Former Vice President Joe Biden drew the ire of the Black community and others when he made what many have called “distasteful” comments about Black parenting during the third round of Democratic debates.
Biden, 76, a Democratic front-runner in the race for the White House, was speaking on the inequality African-American children face at school when he made his latest verbal gaffe. ABC News debate moderator Lindsey Davis brought up the presidential hopeful’s past remark on segregation in schools and asked “What responsibility do you think that Americans need to take to repair the legacy of slavery in our country?”
Joe Biden, 76, has flubbed questions on race in the past and faced backlash last month when he suggested that “poor kids are just as smart as” white kids. (Photo by Win McNamee/Getty Images)
Biden seemed caught off guard by the question and struggled with his response, bringing up his track record on discriminatory policies then abruptly shifting to talking about social workers and record players.
“Look, there’s institutional segregation in this country,” he started. “And from the time I got involved, I started dealing with that. Redlining, banks making sure that we are in a position where — look, talk about education. I proposed that what we take is those very poor schools, the Title I schools, triple the amount of money we spend.”
Biden added that teachers also need help dealing with the issues students bring from home because they have “every problem coming to them.”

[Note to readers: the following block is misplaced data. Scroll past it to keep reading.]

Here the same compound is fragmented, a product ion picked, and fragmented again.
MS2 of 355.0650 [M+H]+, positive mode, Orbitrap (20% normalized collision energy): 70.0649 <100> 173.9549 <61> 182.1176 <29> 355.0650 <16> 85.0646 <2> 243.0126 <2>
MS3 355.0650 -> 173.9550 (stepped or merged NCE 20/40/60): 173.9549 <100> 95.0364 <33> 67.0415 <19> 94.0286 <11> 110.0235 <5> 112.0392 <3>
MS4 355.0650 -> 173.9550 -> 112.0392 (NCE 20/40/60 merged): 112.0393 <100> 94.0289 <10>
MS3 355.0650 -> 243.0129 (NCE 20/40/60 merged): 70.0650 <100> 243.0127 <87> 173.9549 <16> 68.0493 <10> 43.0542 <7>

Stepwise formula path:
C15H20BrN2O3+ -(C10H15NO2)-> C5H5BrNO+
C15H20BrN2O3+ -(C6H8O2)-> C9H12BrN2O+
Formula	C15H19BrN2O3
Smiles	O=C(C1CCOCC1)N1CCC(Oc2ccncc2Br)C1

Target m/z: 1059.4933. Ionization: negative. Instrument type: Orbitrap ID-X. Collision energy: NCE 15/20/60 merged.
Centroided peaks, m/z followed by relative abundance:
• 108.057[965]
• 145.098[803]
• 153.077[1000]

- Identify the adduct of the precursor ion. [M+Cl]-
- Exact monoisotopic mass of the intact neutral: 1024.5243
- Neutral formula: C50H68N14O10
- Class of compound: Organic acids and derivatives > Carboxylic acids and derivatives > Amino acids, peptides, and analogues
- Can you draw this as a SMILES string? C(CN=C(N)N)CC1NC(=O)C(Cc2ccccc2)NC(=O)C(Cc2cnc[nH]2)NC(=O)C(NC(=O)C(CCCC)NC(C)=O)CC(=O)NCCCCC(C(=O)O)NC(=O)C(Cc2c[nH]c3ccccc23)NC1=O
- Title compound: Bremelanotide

He continued: “We have to make sure that every single child does, in fact, have 3-, 4-, and 5-year-olds go to school — to school, not day care, school. We bring social workers into homes and parents to help them deal with how to raise their children. It’s not that they don’t want to help. They don’t know quite what to do. Play the radio. Make sure the television — excuse me, make sure you have the record player on at night.”
The former VP’s comments didn’t go over well with viewers who said Biden seemed to insinuate that Black folks do not know how to take care of their own children.
“So many problems with this,” comedienne Ashley Nicole Black wrote on Twitter. “He repeated a racist stereotype (using a debunked study). He still has a record player … But the pettiest problem … Does Joe Biden think black parents don’t play their kids music?? Has he MET black people?”
“He chose to use that stage to proselytize about record players in the homes of poor families of color who need the teachers to raise their kids for them, SiriusXM host Jess McIntosh chimed in. “Who chooses to do that in a party that needs black voters to win?
One user joked, “Joe Biden thinks Black families communicate with each other by grunt.”
CNN political analyst Angela Rye was equally bothered by Biden’s remarks and chided him for side-stepping the question.
“The fact that Joe Biden response would go to the same type of victim-blaming from conservatives for decades is sad,” she told host Jake Tapper in a recent interview. “I think it’s highly problematic that Joe Biden has not yet dealt with whether or not he has a black agenda.”
“When we talk about racism in this country, it is not about parents not knowing how to raise their children,” she continued. “And then for him to say that, on the stage at Texas Southern University, which is a historically black college which — shameless plug, I did the commencement speech this spring — I am just — I just don’t know if he’s not listening to his black advisers, because he has them.”
This isn’t the first time Biden has flubbed a question on the matter of race. Earlier this year, he faced backlash after boasting about his work with “proud” segregationists. The presidential candidate stuck his foot in his mouth yet again in August when he argued that “poor kids are just as smart” as white children.
Watch more in the clip below.
Joe Biden’s answer on how to address the legacy of slavery was appalling — and disqualifying.
It ended in a sermon implying that black parents don’t know how to raise their own children.
— Anand Giridharadas (@AnandWrites) September 13, 2019